“Out of the shadow of this evil should emerge lasting good.” UK prime minister Tony Blair delivered an extraordinary speech to the Labour party conference yesterday. It dealt with the coming battle against terrorism, but it ranged far beyond the obvious consequences of 11 September.
In Blair’s view, the war on terrorism is but one step in a battle for justice and equality throughout the world. He posed a daunting challenge to his own country, and to others.
If you had told me a month ago that Air Sudan, or perhaps even Air Lanka, had been forced to ground its planes because they couldn’t pay landing fees and fuel costs, I would have shrugged. That this happened yesterday to Swissair is beyond belief.
In addition to the raft of cancelled flights, Swissair’s financial plight is such that stranded travellers can expect no refund. If they can find another airline to fly them, they have to pay again. A Swiss friend told me this morning that many of her friends had booked their Christmas flights already (there still is a lot of efficiency in Switzerland). Now they have no flights and have lost their money.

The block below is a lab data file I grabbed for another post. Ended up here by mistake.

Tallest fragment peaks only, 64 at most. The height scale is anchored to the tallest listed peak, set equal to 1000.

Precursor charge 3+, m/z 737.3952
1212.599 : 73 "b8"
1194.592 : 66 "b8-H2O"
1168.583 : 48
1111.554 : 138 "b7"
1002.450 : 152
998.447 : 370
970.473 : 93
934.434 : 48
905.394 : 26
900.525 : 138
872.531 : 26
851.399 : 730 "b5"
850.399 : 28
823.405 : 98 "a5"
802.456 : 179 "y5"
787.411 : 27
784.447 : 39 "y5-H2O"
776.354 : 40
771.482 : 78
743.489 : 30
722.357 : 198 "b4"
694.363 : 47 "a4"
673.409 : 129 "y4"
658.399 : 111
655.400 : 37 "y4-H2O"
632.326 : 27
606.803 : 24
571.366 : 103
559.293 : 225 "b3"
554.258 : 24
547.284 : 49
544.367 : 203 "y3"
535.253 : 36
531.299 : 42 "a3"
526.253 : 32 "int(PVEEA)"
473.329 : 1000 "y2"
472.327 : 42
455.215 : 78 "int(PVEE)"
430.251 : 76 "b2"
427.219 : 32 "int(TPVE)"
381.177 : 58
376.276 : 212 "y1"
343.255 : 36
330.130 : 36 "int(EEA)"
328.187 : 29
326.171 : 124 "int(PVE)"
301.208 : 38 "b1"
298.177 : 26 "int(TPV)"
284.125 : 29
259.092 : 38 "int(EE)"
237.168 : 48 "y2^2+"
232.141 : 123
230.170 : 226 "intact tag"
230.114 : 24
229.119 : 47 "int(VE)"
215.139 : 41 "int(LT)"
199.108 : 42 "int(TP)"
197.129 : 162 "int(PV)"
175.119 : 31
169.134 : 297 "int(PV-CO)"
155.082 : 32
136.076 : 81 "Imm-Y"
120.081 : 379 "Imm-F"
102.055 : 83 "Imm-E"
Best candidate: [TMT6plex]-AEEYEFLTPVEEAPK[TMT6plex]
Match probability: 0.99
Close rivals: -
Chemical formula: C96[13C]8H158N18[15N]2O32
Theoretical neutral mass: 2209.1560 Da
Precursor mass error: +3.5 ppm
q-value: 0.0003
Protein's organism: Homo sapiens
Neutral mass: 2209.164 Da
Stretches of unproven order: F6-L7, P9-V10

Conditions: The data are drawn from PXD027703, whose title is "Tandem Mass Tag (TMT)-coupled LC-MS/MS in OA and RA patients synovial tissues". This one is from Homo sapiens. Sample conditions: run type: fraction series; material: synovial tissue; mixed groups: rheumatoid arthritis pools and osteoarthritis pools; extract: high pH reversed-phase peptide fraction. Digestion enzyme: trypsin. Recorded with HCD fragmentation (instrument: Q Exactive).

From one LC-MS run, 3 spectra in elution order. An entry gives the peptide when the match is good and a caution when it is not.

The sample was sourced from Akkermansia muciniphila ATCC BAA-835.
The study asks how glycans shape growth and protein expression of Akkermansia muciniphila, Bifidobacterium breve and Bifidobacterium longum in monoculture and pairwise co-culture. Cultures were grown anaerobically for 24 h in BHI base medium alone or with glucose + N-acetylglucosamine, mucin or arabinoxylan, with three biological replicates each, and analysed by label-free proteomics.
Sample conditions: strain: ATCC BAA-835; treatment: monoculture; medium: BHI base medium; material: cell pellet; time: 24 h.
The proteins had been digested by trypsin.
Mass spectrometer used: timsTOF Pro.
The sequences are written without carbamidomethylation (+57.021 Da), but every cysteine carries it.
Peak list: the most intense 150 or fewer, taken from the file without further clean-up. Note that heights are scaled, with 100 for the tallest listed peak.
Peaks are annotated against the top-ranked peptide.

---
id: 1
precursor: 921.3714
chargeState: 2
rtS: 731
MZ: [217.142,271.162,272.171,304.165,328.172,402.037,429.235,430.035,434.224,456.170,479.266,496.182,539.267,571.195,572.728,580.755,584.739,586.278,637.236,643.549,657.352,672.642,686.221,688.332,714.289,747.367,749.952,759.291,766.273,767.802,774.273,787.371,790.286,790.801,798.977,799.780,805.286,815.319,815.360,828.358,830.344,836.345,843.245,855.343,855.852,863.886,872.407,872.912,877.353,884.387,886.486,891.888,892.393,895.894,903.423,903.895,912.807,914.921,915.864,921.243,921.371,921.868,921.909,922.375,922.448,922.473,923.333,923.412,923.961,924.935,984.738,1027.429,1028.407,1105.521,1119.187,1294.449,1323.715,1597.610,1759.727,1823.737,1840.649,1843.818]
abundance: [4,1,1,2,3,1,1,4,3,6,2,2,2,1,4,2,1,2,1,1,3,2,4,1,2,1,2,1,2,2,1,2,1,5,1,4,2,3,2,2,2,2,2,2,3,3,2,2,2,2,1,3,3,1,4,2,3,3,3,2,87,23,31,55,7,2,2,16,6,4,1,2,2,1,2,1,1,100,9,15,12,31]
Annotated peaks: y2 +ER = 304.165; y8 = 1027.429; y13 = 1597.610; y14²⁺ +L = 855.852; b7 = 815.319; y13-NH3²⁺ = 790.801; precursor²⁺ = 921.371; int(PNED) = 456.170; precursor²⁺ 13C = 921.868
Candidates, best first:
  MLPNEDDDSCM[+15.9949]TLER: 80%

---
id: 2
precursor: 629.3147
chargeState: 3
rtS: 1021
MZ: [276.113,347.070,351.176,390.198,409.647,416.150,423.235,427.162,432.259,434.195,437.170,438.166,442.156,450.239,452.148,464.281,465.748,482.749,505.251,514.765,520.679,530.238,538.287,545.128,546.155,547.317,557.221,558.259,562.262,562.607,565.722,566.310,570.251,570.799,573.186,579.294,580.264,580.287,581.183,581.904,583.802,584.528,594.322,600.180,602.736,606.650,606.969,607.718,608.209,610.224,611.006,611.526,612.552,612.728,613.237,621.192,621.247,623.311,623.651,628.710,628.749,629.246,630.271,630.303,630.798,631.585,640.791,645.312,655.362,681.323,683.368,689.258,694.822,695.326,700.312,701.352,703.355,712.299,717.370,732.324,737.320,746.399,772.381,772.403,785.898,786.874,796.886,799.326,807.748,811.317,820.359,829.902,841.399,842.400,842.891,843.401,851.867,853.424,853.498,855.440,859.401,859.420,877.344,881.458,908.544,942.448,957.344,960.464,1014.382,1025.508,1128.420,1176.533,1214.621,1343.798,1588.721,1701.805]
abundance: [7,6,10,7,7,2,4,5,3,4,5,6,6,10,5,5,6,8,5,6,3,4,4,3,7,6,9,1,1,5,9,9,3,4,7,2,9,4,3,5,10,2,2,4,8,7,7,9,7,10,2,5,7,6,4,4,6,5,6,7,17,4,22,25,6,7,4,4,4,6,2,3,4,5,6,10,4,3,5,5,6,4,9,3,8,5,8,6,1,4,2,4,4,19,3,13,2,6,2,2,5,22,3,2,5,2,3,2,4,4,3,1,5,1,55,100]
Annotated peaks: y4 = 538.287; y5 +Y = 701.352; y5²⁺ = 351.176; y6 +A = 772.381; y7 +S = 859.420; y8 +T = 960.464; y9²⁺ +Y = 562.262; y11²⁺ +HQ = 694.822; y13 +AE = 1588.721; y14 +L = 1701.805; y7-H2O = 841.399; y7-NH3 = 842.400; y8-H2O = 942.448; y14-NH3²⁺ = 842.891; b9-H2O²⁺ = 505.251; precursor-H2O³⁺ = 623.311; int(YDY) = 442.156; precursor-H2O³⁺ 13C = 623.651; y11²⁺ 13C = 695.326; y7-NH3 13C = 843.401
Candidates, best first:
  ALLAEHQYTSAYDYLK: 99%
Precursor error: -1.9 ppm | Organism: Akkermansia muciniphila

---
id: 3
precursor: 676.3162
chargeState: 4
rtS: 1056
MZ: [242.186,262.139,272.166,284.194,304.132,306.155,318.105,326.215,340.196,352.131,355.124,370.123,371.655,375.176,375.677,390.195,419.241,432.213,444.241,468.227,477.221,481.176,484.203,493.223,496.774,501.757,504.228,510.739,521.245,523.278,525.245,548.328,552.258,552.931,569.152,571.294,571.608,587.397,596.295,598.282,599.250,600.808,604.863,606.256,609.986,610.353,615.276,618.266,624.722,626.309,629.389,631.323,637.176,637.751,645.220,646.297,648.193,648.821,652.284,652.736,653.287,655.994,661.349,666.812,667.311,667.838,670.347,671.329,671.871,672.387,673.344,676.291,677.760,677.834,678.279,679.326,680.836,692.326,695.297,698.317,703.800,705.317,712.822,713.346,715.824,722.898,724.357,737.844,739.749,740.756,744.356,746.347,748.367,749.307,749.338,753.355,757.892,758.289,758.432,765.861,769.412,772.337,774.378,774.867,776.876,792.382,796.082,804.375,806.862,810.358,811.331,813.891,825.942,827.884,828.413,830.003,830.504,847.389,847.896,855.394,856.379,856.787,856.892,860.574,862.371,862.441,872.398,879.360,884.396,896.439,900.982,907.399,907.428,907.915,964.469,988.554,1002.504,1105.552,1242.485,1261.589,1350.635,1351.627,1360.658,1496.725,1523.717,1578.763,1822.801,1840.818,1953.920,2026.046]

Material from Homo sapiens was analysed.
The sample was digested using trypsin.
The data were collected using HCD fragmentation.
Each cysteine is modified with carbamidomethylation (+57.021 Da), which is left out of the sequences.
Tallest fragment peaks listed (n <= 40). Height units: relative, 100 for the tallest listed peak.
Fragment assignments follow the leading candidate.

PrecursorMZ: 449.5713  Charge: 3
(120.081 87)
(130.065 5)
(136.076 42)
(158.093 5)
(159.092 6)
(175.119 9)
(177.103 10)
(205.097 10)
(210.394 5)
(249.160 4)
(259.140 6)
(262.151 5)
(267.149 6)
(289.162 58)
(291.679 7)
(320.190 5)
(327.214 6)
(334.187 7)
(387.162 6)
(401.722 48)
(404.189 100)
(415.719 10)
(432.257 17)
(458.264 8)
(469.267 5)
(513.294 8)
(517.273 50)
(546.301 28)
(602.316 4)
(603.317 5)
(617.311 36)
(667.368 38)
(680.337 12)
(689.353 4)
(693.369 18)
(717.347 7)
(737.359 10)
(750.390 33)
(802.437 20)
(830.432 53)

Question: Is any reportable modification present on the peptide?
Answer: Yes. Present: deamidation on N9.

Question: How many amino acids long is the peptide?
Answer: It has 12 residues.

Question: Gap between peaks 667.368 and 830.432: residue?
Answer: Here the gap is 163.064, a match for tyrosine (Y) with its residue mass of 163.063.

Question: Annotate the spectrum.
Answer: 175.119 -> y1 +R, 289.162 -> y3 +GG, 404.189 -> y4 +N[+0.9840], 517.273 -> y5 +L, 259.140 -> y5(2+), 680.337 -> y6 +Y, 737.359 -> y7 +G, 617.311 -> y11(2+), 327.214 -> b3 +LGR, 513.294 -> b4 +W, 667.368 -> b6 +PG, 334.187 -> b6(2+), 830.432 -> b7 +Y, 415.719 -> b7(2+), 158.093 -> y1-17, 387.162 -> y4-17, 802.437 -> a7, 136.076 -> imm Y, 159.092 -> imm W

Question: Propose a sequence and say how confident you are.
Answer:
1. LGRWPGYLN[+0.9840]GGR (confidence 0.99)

How did this one-time pillar of efficiency and class fall so low? Part of it, as many analyses make clear, is the inherent problem of running an international airline from a country with only 7 million people. But the major fault surely lies in the evidently bizarre strategy of building expensive, minority stakes in lousy airlines (like Sabena). Swissair destroyed its equity base, piled up its debt, and had little actual control of this network of relationships.
The geniuses at McKinsey & Co, the world’s most storied management consultancy, dreamt up this masterplan for Swissair. The Swissair management must take the final blame, since they could have rejected the consultants’ advice (something too few executives understand is within their power). But I am astounded at how McKinsey seems to be escaping any blame for this commercial disaster.